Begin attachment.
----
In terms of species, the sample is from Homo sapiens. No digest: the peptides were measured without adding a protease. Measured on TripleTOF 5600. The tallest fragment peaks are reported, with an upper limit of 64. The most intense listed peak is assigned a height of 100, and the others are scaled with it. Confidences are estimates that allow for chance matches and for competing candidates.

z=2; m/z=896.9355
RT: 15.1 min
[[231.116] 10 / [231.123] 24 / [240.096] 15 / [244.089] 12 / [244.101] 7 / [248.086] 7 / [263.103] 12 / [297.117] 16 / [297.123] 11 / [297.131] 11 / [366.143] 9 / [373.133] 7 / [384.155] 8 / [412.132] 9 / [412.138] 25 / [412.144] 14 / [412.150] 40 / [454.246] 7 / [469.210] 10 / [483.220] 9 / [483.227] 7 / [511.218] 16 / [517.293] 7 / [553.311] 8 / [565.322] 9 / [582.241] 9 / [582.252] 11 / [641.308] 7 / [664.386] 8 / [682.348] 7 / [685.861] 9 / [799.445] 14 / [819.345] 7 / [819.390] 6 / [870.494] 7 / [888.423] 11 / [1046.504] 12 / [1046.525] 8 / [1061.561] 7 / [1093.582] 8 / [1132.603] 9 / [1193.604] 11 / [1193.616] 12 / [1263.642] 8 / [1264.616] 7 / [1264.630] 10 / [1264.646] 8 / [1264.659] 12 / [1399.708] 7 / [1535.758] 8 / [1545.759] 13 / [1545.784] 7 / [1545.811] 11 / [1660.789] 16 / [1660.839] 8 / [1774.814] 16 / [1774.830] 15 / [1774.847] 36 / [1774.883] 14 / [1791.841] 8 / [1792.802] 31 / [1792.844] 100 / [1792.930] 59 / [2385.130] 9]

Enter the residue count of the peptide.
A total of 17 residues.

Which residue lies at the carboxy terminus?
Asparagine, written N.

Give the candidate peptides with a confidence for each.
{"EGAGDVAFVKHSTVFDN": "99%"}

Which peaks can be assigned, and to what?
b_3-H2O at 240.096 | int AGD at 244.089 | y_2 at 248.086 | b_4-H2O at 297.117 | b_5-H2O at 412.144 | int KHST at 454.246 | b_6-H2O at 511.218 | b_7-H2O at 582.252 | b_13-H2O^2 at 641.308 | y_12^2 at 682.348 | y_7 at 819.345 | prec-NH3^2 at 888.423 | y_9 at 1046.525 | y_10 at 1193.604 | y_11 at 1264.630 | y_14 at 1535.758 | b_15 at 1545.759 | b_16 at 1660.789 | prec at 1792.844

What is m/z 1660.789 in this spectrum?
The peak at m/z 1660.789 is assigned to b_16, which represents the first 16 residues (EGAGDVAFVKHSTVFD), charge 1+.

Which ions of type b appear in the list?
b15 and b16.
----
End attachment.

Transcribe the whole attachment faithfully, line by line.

In terms of species, the sample is from Homo sapiens. No digest: the peptides were measured without adding a protease. Measured on TripleTOF 5600. The tallest fragment peaks are reported, with an upper limit of 64. The most intense listed peak is assigned a height of 100, and the others are scaled with it. Confidences are estimates that allow for chance matches and for competing candidates.

z=2; m/z=896.9355
RT: 15.1 min
[[231.116] 10 / [231.123] 24 / [240.096] 15 / [244.089] 12 / [244.101] 7 / [248.086] 7 / [263.103] 12 / [297.117] 16 / [297.123] 11 / [297.131] 11 / [366.143] 9 / [373.133] 7 / [384.155] 8 / [412.132] 9 / [412.138] 25 / [412.144] 14 / [412.150] 40 / [454.246] 7 / [469.210] 10 / [483.220] 9 / [483.227] 7 / [511.218] 16 / [517.293] 7 / [553.311] 8 / [565.322] 9 / [582.241] 9 / [582.252] 11 / [641.308] 7 / [664.386] 8 / [682.348] 7 / [685.861] 9 / [799.445] 14 / [819.345] 7 / [819.390] 6 / [870.494] 7 / [888.423] 11 / [1046.504] 12 / [1046.525] 8 / [1061.561] 7 / [1093.582] 8 / [1132.603] 9 / [1193.604] 11 / [1193.616] 12 / [1263.642] 8 / [1264.616] 7 / [1264.630] 10 / [1264.646] 8 / [1264.659] 12 / [1399.708] 7 / [1535.758] 8 / [1545.759] 13 / [1545.784] 7 / [1545.811] 11 / [1660.789] 16 / [1660.839] 8 / [1774.814] 16 / [1774.830] 15 / [1774.847] 36 / [1774.883] 14 / [1791.841] 8 / [1792.802] 31 / [1792.844] 100 / [1792.930] 59 / [2385.130] 9]

Enter the residue count of the peptide.
A total of 17 residues.

Which residue lies at the carboxy terminus?
Asparagine, written N.

Give the candidate peptides with a confidence for each.
{"EGAGDVAFVKHSTVFDN": "99%"}

Which peaks can be assigned, and to what?
b_3-H2O at 240.096 | int AGD at 244.089 | y_2 at 248.086 | b_4-H2O at 297.117 | b_5-H2O at 412.144 | int KHST at 454.246 | b_6-H2O at 511.218 | b_7-H2O at 582.252 | b_13-H2O^2 at 641.308 | y_12^2 at 682.348 | y_7 at 819.345 | prec-NH3^2 at 888.423 | y_9 at 1046.525 | y_10 at 1193.604 | y_11 at 1264.630 | y_14 at 1535.758 | b_15 at 1545.759 | b_16 at 1660.789 | prec at 1792.844

What is m/z 1660.789 in this spectrum?
The peak at m/z 1660.789 is assigned to b_16, which represents the first 16 residues (EGAGDVAFVKHSTVFD), charge 1+.

Which ions of type b appear in the list?
b15 and b16.